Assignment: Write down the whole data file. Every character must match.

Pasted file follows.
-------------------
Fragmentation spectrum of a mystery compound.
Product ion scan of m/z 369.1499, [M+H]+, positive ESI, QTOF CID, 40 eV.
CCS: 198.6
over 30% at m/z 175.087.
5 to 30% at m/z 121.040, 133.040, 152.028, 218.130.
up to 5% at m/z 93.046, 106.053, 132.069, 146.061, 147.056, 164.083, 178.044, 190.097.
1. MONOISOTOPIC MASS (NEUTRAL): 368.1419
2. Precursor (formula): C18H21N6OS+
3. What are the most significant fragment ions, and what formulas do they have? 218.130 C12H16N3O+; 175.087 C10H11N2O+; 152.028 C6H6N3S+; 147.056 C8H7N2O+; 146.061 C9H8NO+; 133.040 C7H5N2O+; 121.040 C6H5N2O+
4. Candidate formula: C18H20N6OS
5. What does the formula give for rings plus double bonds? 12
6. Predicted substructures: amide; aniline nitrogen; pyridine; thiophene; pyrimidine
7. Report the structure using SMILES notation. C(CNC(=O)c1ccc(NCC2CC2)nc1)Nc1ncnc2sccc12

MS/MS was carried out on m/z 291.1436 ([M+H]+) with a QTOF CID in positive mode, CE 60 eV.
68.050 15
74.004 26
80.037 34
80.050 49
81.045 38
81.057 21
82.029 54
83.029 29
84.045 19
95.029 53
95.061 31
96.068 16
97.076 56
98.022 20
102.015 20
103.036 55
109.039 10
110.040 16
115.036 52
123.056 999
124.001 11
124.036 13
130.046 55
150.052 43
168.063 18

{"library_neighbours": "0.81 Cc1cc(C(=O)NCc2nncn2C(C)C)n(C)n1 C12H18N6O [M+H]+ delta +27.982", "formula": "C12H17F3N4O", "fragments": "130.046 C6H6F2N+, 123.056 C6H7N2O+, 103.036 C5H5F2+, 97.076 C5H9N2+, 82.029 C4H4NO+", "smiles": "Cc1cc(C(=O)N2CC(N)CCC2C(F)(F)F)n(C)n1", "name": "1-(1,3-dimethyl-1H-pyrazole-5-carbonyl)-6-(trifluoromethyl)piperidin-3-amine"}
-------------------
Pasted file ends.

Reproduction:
Fragmentation spectrum of a mystery compound.
Product ion scan of m/z 369.1499, [M+H]+, positive ESI, QTOF CID, 40 eV.
CCS: 198.6
over 30% at m/z 175.087.
5 to 30% at m/z 121.040, 133.040, 152.028, 218.130.
up to 5% at m/z 93.046, 106.053, 132.069, 146.061, 147.056, 164.083, 178.044, 190.097.
1. MONOISOTOPIC MASS (NEUTRAL): 368.1419
2. Precursor (formula): C18H21N6OS+
3. What are the most significant fragment ions, and what formulas do they have? 218.130 C12H16N3O+; 175.087 C10H11N2O+; 152.028 C6H6N3S+; 147.056 C8H7N2O+; 146.061 C9H8NO+; 133.040 C7H5N2O+; 121.040 C6H5N2O+
4. Candidate formula: C18H20N6OS
5. What does the formula give for rings plus double bonds? 12
6. Predicted substructures: amide; aniline nitrogen; pyridine; thiophene; pyrimidine
7. Report the structure using SMILES notation. C(CNC(=O)c1ccc(NCC2CC2)nc1)Nc1ncnc2sccc12

MS/MS was carried out on m/z 291.1436 ([M+H]+) with a QTOF CID in positive mode, CE 60 eV.
68.050 15
74.004 26
80.037 34
80.050 49
81.045 38
81.057 21
82.029 54
83.029 29
84.045 19
95.029 53
95.061 31
96.068 16
97.076 56
98.022 20
102.015 20
103.036 55
109.039 10
110.040 16
115.036 52
123.056 999
124.001 11
124.036 13
130.046 55
150.052 43
168.063 18

{"library_neighbours": "0.81 Cc1cc(C(=O)NCc2nncn2C(C)C)n(C)n1 C12H18N6O [M+H]+ delta +27.982", "formula": "C12H17F3N4O", "fragments": "130.046 C6H6F2N+, 123.056 C6H7N2O+, 103.036 C5H5F2+, 97.076 C5H9N2+, 82.029 C4H4NO+", "smiles": "Cc1cc(C(=O)N2CC(N)CCC2C(F)(F)F)n(C)n1", "name": "1-(1,3-dimethyl-1H-pyrazole-5-carbonyl)-6-(trifluoromethyl)piperidin-3-amine"}